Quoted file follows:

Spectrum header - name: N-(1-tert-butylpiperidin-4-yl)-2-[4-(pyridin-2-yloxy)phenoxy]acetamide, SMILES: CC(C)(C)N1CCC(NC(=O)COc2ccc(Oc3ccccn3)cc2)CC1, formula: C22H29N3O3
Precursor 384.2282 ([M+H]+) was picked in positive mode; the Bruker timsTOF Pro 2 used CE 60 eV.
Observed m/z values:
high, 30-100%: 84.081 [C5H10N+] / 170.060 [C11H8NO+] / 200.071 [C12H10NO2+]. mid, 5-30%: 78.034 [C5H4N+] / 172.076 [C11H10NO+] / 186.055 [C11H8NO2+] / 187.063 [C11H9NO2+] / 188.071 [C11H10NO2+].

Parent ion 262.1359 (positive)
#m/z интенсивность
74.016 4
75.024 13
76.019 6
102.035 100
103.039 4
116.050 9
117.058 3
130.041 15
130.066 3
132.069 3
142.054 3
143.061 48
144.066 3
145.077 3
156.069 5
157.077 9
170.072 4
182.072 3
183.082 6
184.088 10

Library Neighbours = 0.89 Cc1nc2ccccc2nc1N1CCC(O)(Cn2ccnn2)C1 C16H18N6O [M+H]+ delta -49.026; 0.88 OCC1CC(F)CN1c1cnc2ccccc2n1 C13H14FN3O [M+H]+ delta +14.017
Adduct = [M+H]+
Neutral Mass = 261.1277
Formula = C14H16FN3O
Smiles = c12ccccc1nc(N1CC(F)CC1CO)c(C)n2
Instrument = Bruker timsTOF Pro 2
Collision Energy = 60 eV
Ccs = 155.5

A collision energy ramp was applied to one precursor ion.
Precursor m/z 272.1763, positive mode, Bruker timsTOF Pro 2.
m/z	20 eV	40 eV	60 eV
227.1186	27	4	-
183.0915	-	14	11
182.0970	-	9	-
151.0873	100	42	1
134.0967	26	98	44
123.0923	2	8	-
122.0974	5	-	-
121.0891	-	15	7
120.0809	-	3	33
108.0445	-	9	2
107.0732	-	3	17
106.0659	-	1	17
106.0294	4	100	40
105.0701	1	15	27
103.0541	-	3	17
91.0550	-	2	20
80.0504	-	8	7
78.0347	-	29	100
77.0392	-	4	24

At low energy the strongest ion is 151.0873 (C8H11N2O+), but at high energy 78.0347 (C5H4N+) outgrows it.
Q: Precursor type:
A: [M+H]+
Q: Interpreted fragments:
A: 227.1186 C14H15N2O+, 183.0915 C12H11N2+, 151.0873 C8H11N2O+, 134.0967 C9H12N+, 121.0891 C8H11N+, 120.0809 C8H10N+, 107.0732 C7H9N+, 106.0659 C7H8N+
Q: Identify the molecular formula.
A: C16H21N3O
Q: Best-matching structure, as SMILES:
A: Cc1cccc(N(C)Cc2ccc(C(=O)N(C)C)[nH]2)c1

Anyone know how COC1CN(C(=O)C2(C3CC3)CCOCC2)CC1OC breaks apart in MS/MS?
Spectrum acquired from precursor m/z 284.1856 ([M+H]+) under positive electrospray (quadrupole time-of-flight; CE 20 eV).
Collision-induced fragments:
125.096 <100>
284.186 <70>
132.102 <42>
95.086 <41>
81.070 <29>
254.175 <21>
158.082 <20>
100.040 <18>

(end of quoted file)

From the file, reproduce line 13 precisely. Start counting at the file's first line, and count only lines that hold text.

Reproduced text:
117.058 3